The first coming of Google Glass wasn’t a runaway success, but the futuristic wearable device did find some traction with businesses, health care providers and various other organizations. While wearing one on the street always felt geeky and awkward, wearing one for a particular purpose or job (like surveying a building) seemed to be much more acceptable.
Updated on 07-22-2015 by Kyle Wiggers: Added more reported specifications of the new Google Glass, which include a foldable frame and more rugged appearance, and rumors of Google’s enterprise ambitions.
It sounds like version 2.0 of the eyewear is going to capitalize on this and focus on enterprise users. 9to5Google reports that the new gadget will be called the Enterprise Edition (EE), following on from the Explorer Edition (XE) that was on sale until January this year. According to 9to5Mac, Google’s planning to distribute the reworked device exclusively to members of its Glass for Work program, a coalition of companies who’ve signed on to provide their respective employees gratis Glass units. As a result, individual consumers may not be able to get their hands on one.
Google has been busy hiring new staff as it readies Glass 2.0 and company executives have made a point of reminding everyone that the wearable is indeed on the way back. The new Glass is reportedly more iterative than revolutionary. According to the July report, its appearance has been tweaked to better target workplace demographics — the new Glass will fit better “in a factory or a hospital than on a runway,” the report states — but its aesthetics reportedly aren’t a wild departure.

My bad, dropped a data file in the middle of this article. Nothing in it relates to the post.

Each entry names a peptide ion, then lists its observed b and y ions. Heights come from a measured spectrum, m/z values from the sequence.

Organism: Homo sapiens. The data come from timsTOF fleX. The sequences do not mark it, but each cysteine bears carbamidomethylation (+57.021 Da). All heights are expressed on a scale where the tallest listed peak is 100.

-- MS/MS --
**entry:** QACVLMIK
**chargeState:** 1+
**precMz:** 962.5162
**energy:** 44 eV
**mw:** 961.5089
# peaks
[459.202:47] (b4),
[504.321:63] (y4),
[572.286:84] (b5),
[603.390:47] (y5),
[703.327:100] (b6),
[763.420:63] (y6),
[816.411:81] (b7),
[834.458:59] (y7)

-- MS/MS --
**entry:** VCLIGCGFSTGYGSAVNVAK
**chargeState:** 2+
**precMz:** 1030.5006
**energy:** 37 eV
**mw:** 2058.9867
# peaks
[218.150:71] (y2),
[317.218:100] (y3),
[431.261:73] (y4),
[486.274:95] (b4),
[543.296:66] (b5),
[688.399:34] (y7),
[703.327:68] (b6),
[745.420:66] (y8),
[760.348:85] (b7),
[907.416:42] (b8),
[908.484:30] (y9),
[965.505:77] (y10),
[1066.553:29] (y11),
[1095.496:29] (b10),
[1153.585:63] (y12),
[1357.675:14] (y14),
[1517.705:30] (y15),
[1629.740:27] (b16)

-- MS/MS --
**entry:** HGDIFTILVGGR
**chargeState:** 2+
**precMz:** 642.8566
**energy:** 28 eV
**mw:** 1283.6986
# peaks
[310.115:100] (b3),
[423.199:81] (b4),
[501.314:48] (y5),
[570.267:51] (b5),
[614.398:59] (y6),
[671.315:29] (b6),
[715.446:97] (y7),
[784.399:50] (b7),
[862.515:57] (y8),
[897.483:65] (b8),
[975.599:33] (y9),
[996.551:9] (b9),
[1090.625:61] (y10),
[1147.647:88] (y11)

Despite a water resistant, ruggedized body and hinge mechanism that allows it to fold like normal pair of glasses, it’s said the new Glass doesn’t look all that different than first-generation Explorer models. Its internals, on the other hand, do: Google’s been testing models with larger display, Intel’s low-power Atom processor, and external battery packs.
While Glass is off the scene, a number of companies have been rushing to fill the gap. Microsoft’s HoloLens is essentially a bigger and more powerful version of Glass, while the likes of Epson and Sony have also been getting involved — and also finding some success with commercial organizations ready to use the smart eyewear in the workplace.
Although there isn’t an official launch date for Google Glass 2.0, rumors say extensive testing is scheduled for later this year. Apparently, the new device focuses on video streaming and has battery improvements to match, and with images from a related patent filing going public on December 28, Google may well make an announcement in advance.
Updated on 07-08-2015 by Kyle Wiggers: Added rumored specifications of the new Google Glass, which include a larger display, Intel processor, and external battery packs, as well as news of its name: Enterprise Edition.